Creating new musical opportunities through lockdown
At ABRSM, we believe that working together with others brings the best results for everyone involved in teaching and learning. We’re lucky to have great partners collaborating with us on everything from developing musical leadership and promoting accessibility to sharing resources and expertise. In this article, Jed Milroy, Assistant Director at Edinburgh’s Tinderbox collective, shares his thoughts on supporting music through lockdown.
Jed Milroy, Assistant Director at Edinburgh’s Tinderbox collective, shares his thoughts.
Tinderbox is a diverse collective of young people, musicians, artists, youth workers and volunteers. From grass-roots youth work to award-winning music productions, we aim to ignite a spark and help people achieve things they may never have thought possible.
We’ve been offering small group music lessons, open mic sessions, play along performances, orchestral experimentation workshops, music video projects, skills sharing sessions, dance hangouts, drawing hangouts, a creative response group and quiz nights. You can see our full online programme here https://tinderboxcollective.org/coronavirus-update/. Almost all of this has been on the video conferencing platform Zoom.
Our orchestra rehearsals are focusing on experimenting with the time delay on zoom to develop new methods of improvisation, making mosaic videos of ourselves playing some of our back catalogue and using video conferencing tools to develop new collaborative compositions. We’re also sharing solo performances and hanging out together.
The initial challenge at the beginning of lockdown was to move as quickly as possible to find out what we could do online and how it could be made safe. We wanted to be able to help support our community of musicians as much as we possibly could at this incredibly difficult time.
We have learned that there can be huge advantages to online delivery and have realised that online delivery needs to be included as a core part of our programme from now on, even when social distancing measures are lifted. Partly because some things have worked so well and partly because we anticipate that there will be a demand for this from participants who don’t feel comfortable or able to engage face–to-face for the longer term.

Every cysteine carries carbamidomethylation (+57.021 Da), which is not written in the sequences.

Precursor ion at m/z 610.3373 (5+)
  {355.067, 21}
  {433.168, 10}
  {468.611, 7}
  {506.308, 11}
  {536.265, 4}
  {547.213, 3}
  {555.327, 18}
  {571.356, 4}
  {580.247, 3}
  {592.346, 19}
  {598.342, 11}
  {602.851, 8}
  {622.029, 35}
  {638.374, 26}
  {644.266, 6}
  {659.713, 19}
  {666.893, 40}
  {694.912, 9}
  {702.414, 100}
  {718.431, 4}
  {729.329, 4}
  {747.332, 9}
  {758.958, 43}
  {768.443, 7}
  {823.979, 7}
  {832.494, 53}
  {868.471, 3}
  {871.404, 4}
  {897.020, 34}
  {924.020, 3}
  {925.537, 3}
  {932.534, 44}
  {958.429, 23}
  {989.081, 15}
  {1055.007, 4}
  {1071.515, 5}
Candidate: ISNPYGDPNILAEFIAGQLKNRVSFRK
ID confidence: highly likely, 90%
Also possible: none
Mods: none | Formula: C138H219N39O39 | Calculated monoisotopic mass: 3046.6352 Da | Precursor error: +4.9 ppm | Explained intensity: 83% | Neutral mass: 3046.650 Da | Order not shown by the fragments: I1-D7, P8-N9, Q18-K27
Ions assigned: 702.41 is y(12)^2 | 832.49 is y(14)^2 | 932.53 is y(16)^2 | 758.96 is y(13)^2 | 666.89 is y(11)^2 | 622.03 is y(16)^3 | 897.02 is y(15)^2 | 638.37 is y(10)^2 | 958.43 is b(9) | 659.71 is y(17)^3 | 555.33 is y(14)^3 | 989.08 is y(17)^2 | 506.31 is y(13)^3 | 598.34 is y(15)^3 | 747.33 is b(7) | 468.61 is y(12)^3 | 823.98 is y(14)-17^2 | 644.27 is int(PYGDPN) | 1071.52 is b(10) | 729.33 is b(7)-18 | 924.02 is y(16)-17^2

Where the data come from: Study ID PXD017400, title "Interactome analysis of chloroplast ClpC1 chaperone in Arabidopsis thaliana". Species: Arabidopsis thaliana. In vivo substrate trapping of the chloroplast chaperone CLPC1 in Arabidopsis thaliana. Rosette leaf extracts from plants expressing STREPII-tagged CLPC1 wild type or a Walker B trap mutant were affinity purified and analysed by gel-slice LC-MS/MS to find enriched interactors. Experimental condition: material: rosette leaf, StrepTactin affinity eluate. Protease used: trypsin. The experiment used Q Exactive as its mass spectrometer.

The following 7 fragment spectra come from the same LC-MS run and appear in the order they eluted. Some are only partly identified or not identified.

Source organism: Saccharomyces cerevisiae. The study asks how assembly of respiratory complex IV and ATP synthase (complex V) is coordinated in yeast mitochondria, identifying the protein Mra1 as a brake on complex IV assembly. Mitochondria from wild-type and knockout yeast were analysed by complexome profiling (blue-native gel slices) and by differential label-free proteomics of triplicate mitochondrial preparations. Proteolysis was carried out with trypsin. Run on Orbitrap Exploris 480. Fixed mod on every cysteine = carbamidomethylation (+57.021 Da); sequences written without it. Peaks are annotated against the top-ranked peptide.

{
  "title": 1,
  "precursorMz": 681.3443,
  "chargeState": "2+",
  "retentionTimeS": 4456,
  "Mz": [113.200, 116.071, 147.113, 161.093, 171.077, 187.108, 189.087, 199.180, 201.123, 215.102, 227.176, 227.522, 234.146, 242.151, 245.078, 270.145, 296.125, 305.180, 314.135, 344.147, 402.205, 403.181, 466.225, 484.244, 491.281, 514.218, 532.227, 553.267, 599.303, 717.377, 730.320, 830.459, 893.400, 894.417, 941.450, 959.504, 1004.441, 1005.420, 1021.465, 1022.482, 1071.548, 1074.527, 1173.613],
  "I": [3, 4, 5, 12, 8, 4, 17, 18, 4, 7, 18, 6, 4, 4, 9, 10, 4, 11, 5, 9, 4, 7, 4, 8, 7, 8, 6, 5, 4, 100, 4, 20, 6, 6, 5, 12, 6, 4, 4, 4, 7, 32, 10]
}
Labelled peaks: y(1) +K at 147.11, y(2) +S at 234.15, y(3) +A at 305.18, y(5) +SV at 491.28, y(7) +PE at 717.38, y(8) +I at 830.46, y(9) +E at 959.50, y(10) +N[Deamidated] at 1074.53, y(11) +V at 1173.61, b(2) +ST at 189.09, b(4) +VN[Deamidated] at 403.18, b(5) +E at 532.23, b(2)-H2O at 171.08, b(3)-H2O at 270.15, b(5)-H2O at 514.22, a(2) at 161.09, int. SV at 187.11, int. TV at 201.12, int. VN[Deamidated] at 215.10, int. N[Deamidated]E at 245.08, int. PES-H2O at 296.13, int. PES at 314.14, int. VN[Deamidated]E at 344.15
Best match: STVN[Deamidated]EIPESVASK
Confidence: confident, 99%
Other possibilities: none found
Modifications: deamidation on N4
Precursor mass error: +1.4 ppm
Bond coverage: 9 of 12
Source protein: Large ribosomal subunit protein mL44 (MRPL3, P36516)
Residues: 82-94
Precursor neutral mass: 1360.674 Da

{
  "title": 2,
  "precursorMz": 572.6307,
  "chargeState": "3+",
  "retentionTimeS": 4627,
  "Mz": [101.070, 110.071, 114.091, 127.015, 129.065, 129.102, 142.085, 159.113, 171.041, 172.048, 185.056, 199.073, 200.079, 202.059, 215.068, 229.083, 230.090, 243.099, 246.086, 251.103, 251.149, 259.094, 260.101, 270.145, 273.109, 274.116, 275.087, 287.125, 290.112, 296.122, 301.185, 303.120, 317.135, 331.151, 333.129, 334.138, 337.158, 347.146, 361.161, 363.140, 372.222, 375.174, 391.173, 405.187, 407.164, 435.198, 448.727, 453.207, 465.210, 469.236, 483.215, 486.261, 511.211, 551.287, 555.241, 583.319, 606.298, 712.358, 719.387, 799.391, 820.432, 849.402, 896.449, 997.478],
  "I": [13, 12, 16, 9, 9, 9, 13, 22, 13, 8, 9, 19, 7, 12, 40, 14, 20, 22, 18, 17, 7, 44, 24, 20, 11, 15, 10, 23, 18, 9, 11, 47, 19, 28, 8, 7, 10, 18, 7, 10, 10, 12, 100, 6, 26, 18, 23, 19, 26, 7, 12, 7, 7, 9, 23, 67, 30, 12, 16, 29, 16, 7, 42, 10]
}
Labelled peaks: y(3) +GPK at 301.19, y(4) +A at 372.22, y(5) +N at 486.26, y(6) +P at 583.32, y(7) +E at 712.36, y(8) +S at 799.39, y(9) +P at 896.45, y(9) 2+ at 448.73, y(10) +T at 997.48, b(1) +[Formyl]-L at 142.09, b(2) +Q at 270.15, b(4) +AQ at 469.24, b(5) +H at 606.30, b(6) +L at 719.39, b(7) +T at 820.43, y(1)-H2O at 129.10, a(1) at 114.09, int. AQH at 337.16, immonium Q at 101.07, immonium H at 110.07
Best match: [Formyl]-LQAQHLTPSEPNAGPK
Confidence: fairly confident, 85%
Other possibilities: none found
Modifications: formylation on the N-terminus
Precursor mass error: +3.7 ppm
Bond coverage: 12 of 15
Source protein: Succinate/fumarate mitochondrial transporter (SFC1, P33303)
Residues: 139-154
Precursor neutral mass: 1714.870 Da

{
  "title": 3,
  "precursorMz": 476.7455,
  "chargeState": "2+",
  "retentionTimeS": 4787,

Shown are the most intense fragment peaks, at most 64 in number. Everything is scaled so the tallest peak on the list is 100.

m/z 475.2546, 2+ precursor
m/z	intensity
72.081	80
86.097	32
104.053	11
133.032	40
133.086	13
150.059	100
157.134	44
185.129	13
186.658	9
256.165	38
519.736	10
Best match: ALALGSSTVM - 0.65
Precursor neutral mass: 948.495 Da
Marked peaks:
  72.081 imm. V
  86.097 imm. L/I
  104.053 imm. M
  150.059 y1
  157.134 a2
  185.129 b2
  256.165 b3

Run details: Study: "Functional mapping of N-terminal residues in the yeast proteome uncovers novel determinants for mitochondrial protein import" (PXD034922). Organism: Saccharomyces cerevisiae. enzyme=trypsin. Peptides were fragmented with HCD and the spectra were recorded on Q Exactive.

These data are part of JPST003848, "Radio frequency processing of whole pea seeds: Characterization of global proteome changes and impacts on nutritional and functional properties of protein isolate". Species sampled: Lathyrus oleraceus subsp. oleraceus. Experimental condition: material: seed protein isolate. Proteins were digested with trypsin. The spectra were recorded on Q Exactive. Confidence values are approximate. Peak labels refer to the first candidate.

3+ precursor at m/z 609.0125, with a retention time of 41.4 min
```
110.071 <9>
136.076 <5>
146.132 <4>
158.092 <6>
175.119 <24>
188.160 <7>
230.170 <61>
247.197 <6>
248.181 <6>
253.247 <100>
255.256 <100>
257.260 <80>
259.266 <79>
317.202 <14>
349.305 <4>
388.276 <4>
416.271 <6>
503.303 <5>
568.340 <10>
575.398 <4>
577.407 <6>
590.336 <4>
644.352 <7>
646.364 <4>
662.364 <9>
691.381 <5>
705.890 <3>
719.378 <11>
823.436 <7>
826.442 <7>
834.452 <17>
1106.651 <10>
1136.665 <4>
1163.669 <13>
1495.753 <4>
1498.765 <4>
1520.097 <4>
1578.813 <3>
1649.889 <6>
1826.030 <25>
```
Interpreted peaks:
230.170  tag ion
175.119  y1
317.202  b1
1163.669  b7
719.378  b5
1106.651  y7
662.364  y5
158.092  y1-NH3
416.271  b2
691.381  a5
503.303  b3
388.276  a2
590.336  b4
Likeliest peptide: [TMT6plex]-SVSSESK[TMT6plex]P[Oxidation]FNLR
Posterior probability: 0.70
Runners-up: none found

We were surprised to find that some participants who have moved to other countries or areas have re-joined our groups. Also, some participants who are usually very quiet and reserved are showing much more confidence in the online format. Some creative activities such as song writing are working better in this format and young people’s concentration and willingness to participate is much higher than expected.
Here are my top five tips for online delivery of musical activities:
- Keep an open mind and possibly include other artforms such as dance, drawing or videography).
- Be led by participants as much as possible.
- Explore all the features of the platform you are using (breakout rooms, annotation, screen sharing).
- Keep it light and fun where possible.
And here’s some feedback from some of the young people who have taken part in our online activities.
“I still can't comprehend that as a community even in such tough times were able to get together and play music. All thanks to you and the whole Tinderbox team.” Andrew, aged 13
“This is the only thing he will engage with. Everything else has stopped, including his respite services. This is the only break I get” Parent of Noel, aged 18
“It means everything to him. I can’t tell you what a difference this has made to us.” Parent of Peter, aged 10
“It’s just great to be able to see everyone and keep playing!” Luci, aged 15